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Hummingbird 12 Coming Home


drathbun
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My beloved Hummingbird 12 string is coming home today. I just got off the phot with my luthier and he has told me some interesting things about this instrument.

 

Apparently, the nut on this guitar was moved about 1/16th of an inch towards the sound hole AT THE FACTORY! The scale length is 24 9/16ths. I guess they discovered, after building it, that it wasn’t going to intonate properly and moved the nut.

 

So Jim is going to lower the B string slots (way too high) and compensate the saddle. I guess we will see if that does the trick. I’m thinking they must have put either the bridge in the wrong place or the saddle slot was incorrectly cut. That’s really weird because all of that is so precisely done.

Edited by drathbun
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The Hummingbird came home last night and I was able to play it for a while after I let it warm up in the case. It is -23C outside right now and just the trip from the music store home made the guitar cold enough to do damage if I took it out of the case right away.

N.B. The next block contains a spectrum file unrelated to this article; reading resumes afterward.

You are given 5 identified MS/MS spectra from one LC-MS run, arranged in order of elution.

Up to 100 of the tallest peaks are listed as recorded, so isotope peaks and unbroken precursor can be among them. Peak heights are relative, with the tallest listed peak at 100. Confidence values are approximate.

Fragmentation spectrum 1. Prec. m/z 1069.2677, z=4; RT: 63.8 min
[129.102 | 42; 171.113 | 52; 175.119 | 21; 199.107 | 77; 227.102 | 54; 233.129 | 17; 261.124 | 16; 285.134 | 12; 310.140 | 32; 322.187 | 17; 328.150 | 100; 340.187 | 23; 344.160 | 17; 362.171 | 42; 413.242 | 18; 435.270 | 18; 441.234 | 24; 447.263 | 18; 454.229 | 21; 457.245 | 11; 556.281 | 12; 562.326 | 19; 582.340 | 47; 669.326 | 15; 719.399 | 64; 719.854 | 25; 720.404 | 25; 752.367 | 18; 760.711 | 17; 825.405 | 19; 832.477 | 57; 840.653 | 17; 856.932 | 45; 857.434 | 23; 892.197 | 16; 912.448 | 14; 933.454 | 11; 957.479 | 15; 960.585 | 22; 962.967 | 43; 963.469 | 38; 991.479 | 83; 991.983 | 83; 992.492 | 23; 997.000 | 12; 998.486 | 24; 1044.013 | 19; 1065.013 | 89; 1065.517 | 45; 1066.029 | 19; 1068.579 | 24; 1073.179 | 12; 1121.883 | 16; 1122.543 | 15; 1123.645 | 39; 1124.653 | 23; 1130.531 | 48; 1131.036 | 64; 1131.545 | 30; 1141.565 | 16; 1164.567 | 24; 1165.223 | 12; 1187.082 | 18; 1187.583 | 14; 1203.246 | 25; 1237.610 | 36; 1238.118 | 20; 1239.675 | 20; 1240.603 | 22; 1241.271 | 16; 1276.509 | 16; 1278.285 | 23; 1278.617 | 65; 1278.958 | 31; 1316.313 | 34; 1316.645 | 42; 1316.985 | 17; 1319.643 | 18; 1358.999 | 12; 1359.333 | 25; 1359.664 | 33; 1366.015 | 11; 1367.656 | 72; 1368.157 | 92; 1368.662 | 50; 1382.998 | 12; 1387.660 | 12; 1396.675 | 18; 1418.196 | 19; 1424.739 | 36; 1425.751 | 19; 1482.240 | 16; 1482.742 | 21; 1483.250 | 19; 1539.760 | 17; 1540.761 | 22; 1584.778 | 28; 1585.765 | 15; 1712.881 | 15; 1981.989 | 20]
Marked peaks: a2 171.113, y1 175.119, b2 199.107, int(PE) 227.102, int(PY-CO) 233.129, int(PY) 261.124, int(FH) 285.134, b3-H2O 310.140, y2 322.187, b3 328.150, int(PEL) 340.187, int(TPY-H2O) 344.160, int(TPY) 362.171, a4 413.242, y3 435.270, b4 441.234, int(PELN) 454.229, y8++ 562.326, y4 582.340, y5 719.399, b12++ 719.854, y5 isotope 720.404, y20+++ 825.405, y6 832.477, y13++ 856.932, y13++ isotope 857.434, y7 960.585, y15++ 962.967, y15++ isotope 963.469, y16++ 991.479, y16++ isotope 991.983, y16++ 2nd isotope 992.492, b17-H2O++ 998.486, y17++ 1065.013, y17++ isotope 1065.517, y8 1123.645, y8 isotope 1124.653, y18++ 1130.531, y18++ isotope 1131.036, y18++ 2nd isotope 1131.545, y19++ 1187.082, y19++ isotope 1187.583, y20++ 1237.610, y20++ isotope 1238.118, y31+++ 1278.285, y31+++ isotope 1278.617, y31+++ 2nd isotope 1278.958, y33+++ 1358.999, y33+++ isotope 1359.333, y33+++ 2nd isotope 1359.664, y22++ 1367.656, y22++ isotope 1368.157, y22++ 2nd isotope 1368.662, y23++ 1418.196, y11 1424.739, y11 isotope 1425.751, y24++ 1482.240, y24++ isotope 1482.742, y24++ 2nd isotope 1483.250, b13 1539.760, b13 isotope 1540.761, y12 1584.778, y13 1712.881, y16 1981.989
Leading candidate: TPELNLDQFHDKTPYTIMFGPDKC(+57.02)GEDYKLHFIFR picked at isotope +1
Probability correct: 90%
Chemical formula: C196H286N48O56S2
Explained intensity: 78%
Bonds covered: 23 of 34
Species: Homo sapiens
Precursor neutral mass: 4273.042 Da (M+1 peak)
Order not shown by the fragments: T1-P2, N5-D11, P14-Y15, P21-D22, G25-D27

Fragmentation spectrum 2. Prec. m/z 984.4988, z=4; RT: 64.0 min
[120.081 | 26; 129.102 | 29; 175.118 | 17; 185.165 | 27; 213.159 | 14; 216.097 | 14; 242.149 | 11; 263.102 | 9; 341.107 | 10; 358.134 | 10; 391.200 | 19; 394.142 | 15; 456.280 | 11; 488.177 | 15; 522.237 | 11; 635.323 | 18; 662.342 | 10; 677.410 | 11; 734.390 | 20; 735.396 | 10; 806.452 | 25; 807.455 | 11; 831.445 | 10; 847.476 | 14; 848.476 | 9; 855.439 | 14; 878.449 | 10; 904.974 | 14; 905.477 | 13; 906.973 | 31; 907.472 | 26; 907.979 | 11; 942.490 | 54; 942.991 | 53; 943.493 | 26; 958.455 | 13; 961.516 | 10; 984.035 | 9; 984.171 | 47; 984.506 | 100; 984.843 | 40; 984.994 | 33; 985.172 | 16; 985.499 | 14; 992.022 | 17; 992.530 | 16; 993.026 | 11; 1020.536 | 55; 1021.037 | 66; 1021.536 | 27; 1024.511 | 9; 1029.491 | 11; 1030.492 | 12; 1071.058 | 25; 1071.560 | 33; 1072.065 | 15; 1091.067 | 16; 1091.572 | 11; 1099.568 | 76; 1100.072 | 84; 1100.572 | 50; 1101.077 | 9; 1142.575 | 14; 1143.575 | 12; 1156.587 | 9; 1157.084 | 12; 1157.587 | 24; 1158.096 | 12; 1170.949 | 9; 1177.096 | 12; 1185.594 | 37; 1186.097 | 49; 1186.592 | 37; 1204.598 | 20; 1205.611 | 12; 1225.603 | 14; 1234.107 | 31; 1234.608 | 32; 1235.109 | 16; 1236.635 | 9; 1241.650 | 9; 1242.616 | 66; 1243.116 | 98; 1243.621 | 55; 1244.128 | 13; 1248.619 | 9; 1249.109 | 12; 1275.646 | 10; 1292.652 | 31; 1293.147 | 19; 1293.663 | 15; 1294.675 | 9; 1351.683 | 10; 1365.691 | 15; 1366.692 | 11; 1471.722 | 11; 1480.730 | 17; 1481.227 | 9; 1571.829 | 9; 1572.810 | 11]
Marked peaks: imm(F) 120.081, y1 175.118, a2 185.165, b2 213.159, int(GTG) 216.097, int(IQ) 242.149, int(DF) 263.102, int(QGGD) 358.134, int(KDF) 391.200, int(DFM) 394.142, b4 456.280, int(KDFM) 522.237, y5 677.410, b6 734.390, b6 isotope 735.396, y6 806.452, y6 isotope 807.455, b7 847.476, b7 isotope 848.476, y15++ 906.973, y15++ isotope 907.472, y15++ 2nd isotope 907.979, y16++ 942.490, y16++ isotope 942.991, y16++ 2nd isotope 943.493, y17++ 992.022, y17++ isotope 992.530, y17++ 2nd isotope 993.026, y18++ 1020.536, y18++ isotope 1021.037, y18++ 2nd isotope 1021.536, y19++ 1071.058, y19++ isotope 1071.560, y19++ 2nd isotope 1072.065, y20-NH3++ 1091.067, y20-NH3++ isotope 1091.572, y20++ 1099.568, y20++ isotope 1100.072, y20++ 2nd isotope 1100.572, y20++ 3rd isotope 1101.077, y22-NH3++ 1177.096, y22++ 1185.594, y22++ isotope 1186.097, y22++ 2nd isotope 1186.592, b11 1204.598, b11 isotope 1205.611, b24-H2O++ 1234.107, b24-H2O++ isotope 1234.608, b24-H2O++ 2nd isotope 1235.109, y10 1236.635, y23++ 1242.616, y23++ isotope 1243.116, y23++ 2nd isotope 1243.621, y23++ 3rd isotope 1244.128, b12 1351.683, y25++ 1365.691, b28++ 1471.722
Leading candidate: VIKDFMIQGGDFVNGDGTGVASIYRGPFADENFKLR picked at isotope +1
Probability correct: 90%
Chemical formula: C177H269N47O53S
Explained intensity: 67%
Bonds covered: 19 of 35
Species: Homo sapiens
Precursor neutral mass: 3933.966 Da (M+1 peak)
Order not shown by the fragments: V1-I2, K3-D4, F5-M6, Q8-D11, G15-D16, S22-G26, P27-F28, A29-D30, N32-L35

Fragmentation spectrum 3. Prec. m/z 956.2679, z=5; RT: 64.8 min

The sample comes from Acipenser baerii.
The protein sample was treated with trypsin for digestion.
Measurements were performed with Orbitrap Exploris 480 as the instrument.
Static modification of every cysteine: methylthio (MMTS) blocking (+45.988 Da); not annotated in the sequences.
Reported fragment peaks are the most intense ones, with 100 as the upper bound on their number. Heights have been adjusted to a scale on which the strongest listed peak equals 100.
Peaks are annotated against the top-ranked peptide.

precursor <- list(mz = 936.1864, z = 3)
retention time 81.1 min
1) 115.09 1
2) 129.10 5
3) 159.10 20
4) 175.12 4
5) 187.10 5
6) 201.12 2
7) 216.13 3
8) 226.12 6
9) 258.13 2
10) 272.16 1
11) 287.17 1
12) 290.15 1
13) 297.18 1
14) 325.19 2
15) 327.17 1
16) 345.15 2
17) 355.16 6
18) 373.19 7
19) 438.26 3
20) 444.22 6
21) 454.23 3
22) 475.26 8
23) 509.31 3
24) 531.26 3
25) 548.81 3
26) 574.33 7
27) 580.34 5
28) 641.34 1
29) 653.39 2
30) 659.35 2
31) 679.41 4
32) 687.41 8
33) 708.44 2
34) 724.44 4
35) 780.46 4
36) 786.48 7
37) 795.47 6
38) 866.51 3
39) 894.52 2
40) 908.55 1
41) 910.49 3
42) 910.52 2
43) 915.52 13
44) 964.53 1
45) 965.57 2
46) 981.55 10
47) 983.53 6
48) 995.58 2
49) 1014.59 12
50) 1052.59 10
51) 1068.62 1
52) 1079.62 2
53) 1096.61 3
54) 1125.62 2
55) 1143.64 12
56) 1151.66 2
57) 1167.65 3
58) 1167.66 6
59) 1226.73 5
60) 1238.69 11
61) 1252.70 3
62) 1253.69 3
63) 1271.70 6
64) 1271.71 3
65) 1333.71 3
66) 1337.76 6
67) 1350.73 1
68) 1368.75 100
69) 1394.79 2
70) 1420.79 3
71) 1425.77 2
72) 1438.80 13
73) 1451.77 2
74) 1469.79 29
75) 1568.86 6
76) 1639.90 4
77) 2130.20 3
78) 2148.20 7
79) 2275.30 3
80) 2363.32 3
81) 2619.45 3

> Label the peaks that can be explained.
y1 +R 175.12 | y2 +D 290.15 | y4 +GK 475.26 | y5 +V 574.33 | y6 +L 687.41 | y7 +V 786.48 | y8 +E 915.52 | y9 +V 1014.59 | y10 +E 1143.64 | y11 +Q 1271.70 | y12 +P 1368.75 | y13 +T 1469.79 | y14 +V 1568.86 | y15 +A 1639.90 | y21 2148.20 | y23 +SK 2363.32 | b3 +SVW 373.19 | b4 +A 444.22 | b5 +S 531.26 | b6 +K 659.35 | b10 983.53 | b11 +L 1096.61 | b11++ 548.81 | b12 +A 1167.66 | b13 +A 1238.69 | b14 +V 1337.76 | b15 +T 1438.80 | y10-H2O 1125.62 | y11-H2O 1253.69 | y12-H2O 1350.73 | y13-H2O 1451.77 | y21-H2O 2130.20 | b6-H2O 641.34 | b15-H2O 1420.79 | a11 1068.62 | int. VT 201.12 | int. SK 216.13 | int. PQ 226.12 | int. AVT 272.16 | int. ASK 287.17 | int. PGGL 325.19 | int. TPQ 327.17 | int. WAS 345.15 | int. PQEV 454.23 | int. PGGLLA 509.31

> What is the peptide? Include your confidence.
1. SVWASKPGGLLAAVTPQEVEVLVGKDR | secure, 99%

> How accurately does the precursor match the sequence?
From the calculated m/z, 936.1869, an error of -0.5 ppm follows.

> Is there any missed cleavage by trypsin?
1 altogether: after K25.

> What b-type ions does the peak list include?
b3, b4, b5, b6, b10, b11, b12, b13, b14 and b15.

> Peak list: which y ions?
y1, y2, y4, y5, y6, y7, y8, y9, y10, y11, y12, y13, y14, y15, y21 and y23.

The intonation is much, much better. Jim lowered the nut slots on the B strings and custom shaped the saddle. The fact that the nut was moved 1/16th of an inch towards the sound hole after it was built is still fascinating to me as I can't see how that kind of error is possible. The fix required the end of the fretboard to be filed down and created a gap behind the nut where the headstock veneer plate is now short. Since all the parts (neck, fretboard, bridge, saddle slot) are made by CNC and the position of the bridge is set by a jig, I can't figure out where the build process could be this far off. [unsure]